The spring of 1986 should have been the best time in Quincy Jones' life.
The veteran producer had just won three Grammy Awards for supervising the mega-hit "We Are the World" and was set to head back into the studio with Michael Jackson to record their follow-up to "Thriller," the best-selling album of all time.
Barbra Streisand and Lionel Richie were eager to have Jones produce their next albums too, and film studios were calling in the wake of Jones' success with "The Color Purple"--which he both scored and co-produced.
But Jones' memories of that period are anything but happy. His 12-year marriage to actress Peggy Lipton was crumbling, his mother-in-law was dying of cancer, and he was suffering from exhaustion and overwork.
"At one point, I was experiencing about seven of the Top 10 stress factors," the 56-year-old Jones said.
"It all hit in such a strange way," he said, sitting in the living room of his Bel-Air home. "We had overworked on 'The Color Purple,' so I had blown my adrenal system. I was exhausted. And when you go through a divorce and get thrown out of your house, you lose all those symbols of your well being. When you have that many things pulling you apart, you have to change things around and take control of your life."
Jones' first step was to postpone all work projects. His second was to go off, alone, to Tahiti, where he spent a month trying to sort things out.
"I stayed for 31 days," he said. "It was the most heavy 31 days I ever had in my life. I went all the way down. I was just wandering from island to island. I was really in trouble. I meditated four or five hours a day, went all the way inside to get it together. What I wanted more than anything else was to get a real serious spiritual connection going again, and that's what happened. I had to take my control of my life for the the first time."
The breakdown and recuperation left Jones feeling stronger than ever.
"It feels like the best thing that ever happened to me," said Jones, whose first album in eight years, "Back on the Block," will be released on Tuesday(11/21) (see review, Page 97). "With so much success and everything else zooming all around you, sometimes you need God to just slap you and say, 'Let's take a look and see what's going on here.' It's like when I had the brain operation."
The reference was to Jones' two near-fatal 1974 neural aneurysms, which he has long credited with putting his life in perspective.
Of the 1986 breakdown, Jones said finally: "It really woke me up and give me a lot of wisdom that I think will last me for a long time. I have a happiness and inner peace I've never known before."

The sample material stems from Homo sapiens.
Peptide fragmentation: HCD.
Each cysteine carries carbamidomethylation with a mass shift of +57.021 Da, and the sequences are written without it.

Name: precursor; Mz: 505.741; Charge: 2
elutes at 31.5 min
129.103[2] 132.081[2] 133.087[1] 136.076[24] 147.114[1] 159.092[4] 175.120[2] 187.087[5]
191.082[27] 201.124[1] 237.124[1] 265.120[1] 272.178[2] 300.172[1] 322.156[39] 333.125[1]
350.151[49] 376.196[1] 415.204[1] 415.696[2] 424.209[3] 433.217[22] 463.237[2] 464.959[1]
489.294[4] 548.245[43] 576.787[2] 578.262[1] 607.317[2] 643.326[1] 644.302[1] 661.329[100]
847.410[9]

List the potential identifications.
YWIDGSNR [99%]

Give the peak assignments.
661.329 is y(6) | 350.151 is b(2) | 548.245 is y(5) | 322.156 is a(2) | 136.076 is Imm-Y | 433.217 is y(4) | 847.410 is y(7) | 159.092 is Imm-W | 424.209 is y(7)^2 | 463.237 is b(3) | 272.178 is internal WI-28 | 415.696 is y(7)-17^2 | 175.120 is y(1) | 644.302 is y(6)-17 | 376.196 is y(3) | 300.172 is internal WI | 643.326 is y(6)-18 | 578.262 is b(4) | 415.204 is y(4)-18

Things always seem to work out for the best for Quincy Jones.
The Seattle native, who is beginning his fifth decade in the music business, has had a charmed career.
He evolved from his '60s role as the pre-eminent black producer/arranger/composer--he was the first black vice president of a major pop record company, and the first black musician to reach the top rung of film scorers--to his current standing as the most successful and most highly regarded music producer of the 1980s.
He produced the decade's best-selling album ("Thriller") and best-selling single ("We Are the World"). He's the only person to twice win the Grammy for producer of the year. And Jones is the only contemporary figure known primarily as a producer whose own albums consistently become best sellers.
Jones' last album, "The Dude," reached the Top 10 and was nominated for a Grammy as the best album of 1981. Expectations are high for the new collection and its first single, a soulful remake by Ray Charles and Chaka Khan of the Brothers Johnson's 1976 smash "I'll Be Good to You." (Jones also produced the Brothers' original version.)
Even Jones' one conspicuous flop--the 1978 film version of the musical "The Wiz"--had a big silver lining. The experience gave Jones a chance to work for the first time with Michael Jackson--who was just then starting to look for a producer for his first solo album as an adult star. Jones got the job and went on to produce Jackson's next three albums, which have sold a combined total of 70 million copies worldwide.
A quick glance around Jones' music room suggests the level of esteem in which he is held in the music business.
There are the awards: an Emmy for the landmark TV miniseries "Roots," which he scored, and a National Trustees Award from the National Academy of Recording Arts & Sciences.
There are the photos of Jones with a few famous friends: Spielberg . . . Streisand . . . Richie . . . Pryor.
And, most dramatically, there's a framed copy of the sheet music for "We Are the World" that was autographed by most of the all-star cast that Jones assembled that night four years ago.
"Thanks for all the great records," wrote Bob Dylan. "No one else in the world could have pulled this off," said Kenny Rogers. "Thanks for a wonderful memory," wrote Bette Midler.
The affection was also evident in recent conversations with a few of the people who have crossed Jones' musical path in the last 40 years.
Lionel Hampton, in whose 1940s big band Jones got his start as a trumpeter, said, "He had the hope and he had the ability to make these hopes come to reality. Q always told me, 'I'm going to make a million dollars with my music.' A few years ago I told him, 'You left Seattle in a cardboard box but you went back in a Rolls-Royce.' "
Herbie Hancock, who has played for Jones on numerous film scores and recording dates since the mid-'60s, added that "it's very inspiring to work for him. He has a wonderful way of not telling you what he wants but drawing out of you that which he knows you have. So, instead of feeling you're just reading a part like a robot or a computer, you feel like you're actually a part of the construction of the music."